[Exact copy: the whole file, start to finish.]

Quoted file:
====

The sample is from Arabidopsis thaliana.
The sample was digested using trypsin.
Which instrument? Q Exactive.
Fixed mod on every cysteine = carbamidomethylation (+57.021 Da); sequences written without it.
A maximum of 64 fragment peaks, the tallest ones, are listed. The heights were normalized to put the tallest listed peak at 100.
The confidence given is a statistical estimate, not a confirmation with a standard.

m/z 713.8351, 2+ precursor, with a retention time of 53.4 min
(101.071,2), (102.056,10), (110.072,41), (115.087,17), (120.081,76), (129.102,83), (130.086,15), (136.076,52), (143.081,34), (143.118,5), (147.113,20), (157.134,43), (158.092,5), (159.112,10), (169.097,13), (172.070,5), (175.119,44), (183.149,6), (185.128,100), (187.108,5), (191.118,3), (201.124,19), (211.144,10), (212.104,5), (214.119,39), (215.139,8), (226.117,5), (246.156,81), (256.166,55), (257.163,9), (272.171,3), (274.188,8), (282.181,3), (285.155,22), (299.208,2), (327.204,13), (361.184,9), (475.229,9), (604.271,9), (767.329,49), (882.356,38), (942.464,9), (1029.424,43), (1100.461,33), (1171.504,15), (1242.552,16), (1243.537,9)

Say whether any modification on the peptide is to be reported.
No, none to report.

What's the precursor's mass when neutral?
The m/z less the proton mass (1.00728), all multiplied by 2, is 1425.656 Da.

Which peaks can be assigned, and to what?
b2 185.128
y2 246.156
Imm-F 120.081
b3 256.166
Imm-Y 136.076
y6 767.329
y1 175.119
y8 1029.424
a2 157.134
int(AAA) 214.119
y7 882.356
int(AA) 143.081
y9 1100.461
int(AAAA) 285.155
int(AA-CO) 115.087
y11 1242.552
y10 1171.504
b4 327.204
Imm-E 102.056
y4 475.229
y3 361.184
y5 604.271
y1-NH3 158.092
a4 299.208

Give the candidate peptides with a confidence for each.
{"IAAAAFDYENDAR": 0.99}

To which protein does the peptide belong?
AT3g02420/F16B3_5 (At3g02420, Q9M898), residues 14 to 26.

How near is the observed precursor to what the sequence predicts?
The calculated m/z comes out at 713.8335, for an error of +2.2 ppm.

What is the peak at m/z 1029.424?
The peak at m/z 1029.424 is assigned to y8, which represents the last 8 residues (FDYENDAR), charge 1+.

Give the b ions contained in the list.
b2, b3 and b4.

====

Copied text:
The sample is from Arabidopsis thaliana.
The sample was digested using trypsin.
Which instrument? Q Exactive.
Fixed mod on every cysteine = carbamidomethylation (+57.021 Da); sequences written without it.
A maximum of 64 fragment peaks, the tallest ones, are listed. The heights were normalized to put the tallest listed peak at 100.
The confidence given is a statistical estimate, not a confirmation with a standard.

m/z 713.8351, 2+ precursor, with a retention time of 53.4 min
(101.071,2), (102.056,10), (110.072,41), (115.087,17), (120.081,76), (129.102,83), (130.086,15), (136.076,52), (143.081,34), (143.118,5), (147.113,20), (157.134,43), (158.092,5), (159.112,10), (169.097,13), (172.070,5), (175.119,44), (183.149,6), (185.128,100), (187.108,5), (191.118,3), (201.124,19), (211.144,10), (212.104,5), (214.119,39), (215.139,8), (226.117,5), (246.156,81), (256.166,55), (257.163,9), (272.171,3), (274.188,8), (282.181,3), (285.155,22), (299.208,2), (327.204,13), (361.184,9), (475.229,9), (604.271,9), (767.329,49), (882.356,38), (942.464,9), (1029.424,43), (1100.461,33), (1171.504,15), (1242.552,16), (1243.537,9)

Say whether any modification on the peptide is to be reported.
No, none to report.

What's the precursor's mass when neutral?
The m/z less the proton mass (1.00728), all multiplied by 2, is 1425.656 Da.

Which peaks can be assigned, and to what?
b2 185.128
y2 246.156
Imm-F 120.081
b3 256.166
Imm-Y 136.076
y6 767.329
y1 175.119
y8 1029.424
a2 157.134
int(AAA) 214.119
y7 882.356
int(AA) 143.081
y9 1100.461
int(AAAA) 285.155
int(AA-CO) 115.087
y11 1242.552
y10 1171.504
b4 327.204
Imm-E 102.056
y4 475.229
y3 361.184
y5 604.271
y1-NH3 158.092
a4 299.208

Give the candidate peptides with a confidence for each.
{"IAAAAFDYENDAR": 0.99}

To which protein does the peptide belong?
AT3g02420/F16B3_5 (At3g02420, Q9M898), residues 14 to 26.

How near is the observed precursor to what the sequence predicts?
The calculated m/z comes out at 713.8335, for an error of +2.2 ppm.

What is the peak at m/z 1029.424?
The peak at m/z 1029.424 is assigned to y8, which represents the last 8 residues (FDYENDAR), charge 1+.

Give the b ions contained in the list.
b2, b3 and b4.